What made Charles Cotesworth Beaman Jr., a wealthy New York lawyer, buy 2,000 acres of land in Cornish and Plainfield New Hampshire in the late 19th century? What made him sell this huge piece of land to painters, sculptors, writers, illustrators, photographers and landscape designers with the express purpose of creating a kind of like-minded place to explore ideas? I don’t know what his reasoning was. In his talk on January 18th, Bill Noble of Norwich, Vermont did not go into Beaman’s motivation. He concentrated on the gardens designed in Cornish during this period. The group of artists, who settled and summered in Cornish created what became known as the Cornish Colony.
Charles Platt was one of those guys who settled in Cornish. He also was one of many Americans, who spent time in Europe, especially France and Italy, soaking up the gardens of the Italian Renaissance. The relationship of house to garden, axis points, loggias, terracing and planting style, if not the plants themselves, influenced the gardens they designed in America.
Garden designers of the Cornish Colony were prolific: Charles Platt designed 100 gardens, Ellen Biddle Shipman designed 650 gardens and Rose Nichols designed 70 gardens.
Noble acknowledged the debt these designers owed to their European influences. However, (and I know this well) the landscape and weather of New England has a way of interfering with the desire for cypress, boxwood hedges and mediterranean plants.
What to do? As Oscar Wilde said “imitation is the sincerest form of flattery that mediocrity can pay to greatness.” These men and women looked around their snow infested landscapes and dropping temperatures and figured out a way to deal with their desire for Italian hedges and decor.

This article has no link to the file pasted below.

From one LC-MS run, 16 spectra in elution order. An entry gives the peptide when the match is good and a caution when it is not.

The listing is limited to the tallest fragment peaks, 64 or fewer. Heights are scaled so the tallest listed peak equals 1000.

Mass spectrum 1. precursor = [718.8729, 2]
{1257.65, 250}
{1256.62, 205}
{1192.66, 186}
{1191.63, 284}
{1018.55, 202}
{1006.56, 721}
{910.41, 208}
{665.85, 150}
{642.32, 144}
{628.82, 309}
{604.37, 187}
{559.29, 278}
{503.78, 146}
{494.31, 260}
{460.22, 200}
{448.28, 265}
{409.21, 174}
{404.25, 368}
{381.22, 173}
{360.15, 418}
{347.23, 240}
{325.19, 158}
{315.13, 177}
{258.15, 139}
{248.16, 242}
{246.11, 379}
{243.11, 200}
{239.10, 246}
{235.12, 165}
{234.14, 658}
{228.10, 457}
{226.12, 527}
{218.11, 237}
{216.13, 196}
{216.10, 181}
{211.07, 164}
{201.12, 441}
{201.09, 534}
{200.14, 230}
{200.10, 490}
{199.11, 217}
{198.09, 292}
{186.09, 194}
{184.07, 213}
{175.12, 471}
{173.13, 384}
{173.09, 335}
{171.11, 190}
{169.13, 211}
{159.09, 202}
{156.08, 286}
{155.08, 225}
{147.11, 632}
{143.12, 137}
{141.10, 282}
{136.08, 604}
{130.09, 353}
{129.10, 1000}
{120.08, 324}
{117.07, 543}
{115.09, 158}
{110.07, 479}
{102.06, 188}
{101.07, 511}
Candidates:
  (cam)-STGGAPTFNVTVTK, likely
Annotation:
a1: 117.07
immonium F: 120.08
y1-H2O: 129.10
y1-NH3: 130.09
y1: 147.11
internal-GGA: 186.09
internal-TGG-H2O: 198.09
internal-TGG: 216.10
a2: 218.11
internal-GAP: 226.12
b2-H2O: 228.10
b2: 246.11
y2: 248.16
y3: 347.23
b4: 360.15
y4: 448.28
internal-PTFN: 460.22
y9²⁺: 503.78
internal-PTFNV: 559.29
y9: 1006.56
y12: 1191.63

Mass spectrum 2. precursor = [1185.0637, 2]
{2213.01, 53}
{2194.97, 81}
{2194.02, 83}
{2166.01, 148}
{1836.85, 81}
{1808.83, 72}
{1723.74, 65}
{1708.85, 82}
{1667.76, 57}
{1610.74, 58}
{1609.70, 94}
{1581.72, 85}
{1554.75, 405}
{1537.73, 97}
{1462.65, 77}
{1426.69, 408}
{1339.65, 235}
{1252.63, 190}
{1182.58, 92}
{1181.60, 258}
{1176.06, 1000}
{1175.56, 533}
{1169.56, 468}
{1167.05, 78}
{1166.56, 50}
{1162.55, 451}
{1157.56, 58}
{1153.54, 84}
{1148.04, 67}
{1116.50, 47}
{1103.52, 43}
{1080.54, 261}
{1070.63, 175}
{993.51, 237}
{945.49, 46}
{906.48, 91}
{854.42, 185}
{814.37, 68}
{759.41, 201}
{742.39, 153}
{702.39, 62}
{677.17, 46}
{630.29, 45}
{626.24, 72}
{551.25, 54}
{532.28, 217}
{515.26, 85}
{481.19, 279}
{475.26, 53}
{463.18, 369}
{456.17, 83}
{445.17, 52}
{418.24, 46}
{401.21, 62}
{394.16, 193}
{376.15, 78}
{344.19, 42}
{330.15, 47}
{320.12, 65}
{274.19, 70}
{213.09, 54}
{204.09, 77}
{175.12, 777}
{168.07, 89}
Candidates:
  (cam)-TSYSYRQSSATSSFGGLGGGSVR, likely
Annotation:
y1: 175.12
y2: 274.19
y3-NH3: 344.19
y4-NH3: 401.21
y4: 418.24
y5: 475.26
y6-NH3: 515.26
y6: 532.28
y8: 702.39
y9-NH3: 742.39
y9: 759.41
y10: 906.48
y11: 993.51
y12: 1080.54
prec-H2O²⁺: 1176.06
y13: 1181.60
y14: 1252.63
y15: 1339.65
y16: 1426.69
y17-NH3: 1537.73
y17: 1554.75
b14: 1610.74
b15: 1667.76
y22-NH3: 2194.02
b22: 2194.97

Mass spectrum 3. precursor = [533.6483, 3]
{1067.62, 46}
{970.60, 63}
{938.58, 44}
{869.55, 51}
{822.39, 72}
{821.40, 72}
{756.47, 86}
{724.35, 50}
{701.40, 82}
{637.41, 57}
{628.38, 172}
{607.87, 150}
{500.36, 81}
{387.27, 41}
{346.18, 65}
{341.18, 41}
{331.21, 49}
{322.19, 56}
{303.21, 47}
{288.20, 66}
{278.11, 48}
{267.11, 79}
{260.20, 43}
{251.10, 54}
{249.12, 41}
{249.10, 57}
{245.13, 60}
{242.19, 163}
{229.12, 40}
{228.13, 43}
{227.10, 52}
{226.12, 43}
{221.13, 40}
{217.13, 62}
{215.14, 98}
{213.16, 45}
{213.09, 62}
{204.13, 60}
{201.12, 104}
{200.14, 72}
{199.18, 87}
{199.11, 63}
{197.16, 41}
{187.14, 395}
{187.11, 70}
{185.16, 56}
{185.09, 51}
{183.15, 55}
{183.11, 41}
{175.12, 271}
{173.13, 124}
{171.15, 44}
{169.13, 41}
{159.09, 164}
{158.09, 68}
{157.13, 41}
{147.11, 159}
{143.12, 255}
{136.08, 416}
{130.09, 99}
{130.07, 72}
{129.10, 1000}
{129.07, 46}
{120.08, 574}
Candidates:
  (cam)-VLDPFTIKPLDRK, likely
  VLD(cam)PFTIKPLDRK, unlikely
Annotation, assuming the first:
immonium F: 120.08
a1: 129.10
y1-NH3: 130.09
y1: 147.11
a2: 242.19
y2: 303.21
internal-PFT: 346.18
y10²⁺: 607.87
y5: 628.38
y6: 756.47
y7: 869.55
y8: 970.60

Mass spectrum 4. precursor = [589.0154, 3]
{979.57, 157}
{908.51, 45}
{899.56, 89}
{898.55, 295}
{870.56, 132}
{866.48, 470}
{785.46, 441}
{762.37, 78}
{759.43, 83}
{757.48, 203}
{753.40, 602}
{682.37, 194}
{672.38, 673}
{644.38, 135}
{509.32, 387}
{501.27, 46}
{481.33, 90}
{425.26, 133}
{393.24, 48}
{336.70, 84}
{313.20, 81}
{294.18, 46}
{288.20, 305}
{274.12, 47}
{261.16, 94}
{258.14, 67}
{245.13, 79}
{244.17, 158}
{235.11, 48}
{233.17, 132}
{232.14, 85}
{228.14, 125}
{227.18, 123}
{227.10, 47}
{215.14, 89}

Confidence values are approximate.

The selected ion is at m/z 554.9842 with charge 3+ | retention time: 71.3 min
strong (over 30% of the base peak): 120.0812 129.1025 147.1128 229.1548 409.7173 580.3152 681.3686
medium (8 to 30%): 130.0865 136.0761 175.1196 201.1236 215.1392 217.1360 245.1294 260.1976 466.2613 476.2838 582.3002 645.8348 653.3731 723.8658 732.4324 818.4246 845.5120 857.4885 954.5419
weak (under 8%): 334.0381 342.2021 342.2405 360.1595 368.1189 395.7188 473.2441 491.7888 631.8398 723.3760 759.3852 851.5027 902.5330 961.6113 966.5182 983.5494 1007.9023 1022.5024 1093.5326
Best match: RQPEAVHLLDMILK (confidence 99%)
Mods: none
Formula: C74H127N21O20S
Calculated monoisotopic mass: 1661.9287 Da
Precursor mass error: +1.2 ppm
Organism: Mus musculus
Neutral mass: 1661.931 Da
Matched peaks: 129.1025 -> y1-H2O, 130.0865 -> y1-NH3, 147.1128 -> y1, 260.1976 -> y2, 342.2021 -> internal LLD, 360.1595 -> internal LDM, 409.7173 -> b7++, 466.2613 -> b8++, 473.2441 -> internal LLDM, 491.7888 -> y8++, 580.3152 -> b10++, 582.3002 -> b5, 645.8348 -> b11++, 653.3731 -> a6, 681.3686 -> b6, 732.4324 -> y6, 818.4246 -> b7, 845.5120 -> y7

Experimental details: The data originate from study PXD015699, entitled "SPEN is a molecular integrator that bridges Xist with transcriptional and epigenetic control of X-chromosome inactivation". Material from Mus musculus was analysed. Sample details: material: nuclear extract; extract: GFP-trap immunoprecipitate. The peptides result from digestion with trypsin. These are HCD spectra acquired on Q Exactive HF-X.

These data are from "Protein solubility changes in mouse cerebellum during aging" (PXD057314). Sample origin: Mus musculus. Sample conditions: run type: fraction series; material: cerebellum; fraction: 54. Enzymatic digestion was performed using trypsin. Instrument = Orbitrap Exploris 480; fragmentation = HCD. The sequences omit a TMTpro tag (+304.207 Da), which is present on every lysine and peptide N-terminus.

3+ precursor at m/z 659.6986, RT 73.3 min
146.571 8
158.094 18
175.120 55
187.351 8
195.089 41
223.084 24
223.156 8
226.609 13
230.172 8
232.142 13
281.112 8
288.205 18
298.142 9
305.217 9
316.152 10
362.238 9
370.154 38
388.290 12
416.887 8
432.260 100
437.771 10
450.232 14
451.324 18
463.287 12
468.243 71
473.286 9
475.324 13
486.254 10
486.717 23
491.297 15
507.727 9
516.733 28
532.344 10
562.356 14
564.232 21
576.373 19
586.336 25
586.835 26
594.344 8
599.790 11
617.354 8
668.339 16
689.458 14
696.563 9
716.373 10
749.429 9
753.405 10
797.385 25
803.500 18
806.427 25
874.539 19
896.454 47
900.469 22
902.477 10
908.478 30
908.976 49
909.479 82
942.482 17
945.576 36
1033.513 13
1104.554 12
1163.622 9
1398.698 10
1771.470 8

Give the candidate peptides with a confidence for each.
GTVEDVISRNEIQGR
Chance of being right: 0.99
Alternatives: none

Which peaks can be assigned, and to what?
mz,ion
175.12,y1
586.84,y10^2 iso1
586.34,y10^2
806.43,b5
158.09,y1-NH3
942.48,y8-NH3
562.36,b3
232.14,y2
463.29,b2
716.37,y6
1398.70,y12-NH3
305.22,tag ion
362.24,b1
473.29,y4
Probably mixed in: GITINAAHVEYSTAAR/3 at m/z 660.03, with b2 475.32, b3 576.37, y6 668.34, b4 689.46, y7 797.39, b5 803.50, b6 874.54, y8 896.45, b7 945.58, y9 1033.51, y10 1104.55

White pines could be made into hedges. Poplar trees are fastigiate in habit… they might hold a small candle to the cypress trees of Tuscany. Formal paths and pools could be built. Terra pots could be used, they just needed to be brought in during the winter months to avoid cracking. But what to do about the plants?
The answer was in American plants. Plants that harked backed to colonial days. It was in the study of those 18th century gardens, that Platt and Shipman, especially found their plant palette. Hollyhocks, iris, peonies, delphinium, asters, and more. Bill Noble has been instrumental in refreshing and renovating these gardens. Noble was careful not to use the word restore. His work is interpretative; based on good research and an excellent feeling for intention.
Those lucky enough to inhabit Cornish, New Hampshire created a little paradise. The garden was intended to make “the house smile.” The Cornish Colony was a state of mind. Publishing this on inauguration day 2017, I wish to escape to that state of mind.
2017 Horticultural Lectures:
The Gardens of the Cornish Colony,
Where Classic Gardens take Root in America
Wednesday, January 18, 2017